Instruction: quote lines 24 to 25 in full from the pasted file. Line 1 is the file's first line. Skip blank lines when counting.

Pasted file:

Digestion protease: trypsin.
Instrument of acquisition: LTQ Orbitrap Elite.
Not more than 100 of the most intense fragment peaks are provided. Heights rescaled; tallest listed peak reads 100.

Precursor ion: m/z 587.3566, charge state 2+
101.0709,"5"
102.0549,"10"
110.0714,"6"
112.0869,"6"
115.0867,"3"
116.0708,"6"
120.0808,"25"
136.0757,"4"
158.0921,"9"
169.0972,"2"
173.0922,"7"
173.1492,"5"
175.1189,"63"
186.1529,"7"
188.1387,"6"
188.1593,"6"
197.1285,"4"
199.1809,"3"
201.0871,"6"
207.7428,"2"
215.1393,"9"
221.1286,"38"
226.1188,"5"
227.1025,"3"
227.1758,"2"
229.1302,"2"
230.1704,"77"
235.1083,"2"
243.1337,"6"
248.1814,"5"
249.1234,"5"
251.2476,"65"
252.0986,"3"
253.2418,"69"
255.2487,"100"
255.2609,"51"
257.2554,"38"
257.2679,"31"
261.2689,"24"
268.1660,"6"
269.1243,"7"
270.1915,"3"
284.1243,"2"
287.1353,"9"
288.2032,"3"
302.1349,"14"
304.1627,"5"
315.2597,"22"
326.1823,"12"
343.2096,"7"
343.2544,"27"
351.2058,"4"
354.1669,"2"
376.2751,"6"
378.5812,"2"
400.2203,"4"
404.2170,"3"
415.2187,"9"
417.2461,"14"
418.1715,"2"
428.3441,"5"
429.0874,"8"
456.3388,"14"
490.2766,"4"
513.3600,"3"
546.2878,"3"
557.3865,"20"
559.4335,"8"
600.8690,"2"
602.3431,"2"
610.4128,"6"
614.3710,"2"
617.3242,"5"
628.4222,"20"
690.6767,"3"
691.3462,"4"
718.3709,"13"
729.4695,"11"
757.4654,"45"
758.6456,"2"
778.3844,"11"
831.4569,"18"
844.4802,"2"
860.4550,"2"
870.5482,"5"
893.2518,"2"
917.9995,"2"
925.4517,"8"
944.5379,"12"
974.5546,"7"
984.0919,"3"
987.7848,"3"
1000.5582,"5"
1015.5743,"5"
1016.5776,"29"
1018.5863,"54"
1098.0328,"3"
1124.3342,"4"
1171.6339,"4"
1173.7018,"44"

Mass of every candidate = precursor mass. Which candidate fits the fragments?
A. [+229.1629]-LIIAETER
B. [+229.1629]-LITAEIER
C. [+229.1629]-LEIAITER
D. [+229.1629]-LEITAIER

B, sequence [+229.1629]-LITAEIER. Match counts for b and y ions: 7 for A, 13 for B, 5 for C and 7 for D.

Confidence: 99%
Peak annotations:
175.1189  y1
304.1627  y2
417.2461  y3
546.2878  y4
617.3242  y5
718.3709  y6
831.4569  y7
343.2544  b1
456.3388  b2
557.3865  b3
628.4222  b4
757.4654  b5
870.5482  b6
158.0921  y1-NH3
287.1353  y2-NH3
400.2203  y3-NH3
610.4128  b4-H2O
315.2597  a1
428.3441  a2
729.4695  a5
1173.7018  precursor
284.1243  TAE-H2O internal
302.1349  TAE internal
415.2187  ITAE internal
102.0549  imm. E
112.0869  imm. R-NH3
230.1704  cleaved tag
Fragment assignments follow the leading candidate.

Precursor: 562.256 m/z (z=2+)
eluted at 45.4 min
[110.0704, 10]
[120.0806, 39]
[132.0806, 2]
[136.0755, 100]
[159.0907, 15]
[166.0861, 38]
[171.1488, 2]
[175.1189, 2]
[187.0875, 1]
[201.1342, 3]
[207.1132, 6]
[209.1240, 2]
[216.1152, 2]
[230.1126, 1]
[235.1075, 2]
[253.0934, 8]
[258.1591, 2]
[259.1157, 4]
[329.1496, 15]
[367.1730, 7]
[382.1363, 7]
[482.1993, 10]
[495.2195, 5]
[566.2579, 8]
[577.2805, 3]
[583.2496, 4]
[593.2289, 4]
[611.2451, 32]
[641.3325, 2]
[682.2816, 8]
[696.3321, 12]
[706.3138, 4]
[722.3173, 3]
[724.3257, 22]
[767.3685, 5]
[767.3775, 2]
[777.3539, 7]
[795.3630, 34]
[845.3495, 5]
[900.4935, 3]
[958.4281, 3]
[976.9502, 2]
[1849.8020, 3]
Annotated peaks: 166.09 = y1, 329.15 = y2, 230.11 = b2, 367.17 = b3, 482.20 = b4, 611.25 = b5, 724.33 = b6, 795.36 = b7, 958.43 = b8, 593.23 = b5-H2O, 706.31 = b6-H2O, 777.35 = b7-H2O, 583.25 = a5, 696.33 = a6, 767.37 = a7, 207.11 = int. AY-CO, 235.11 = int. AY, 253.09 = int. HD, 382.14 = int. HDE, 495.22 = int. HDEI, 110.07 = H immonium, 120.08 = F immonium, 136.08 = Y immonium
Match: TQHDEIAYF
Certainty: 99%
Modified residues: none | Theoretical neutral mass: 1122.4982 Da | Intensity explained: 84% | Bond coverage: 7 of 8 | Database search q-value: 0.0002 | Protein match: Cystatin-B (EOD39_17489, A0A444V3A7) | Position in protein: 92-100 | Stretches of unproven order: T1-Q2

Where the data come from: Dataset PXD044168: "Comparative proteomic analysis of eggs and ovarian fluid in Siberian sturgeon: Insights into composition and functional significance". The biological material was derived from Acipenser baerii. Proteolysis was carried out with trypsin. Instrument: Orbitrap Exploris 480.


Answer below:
207.7428,"2"
215.1393,"9"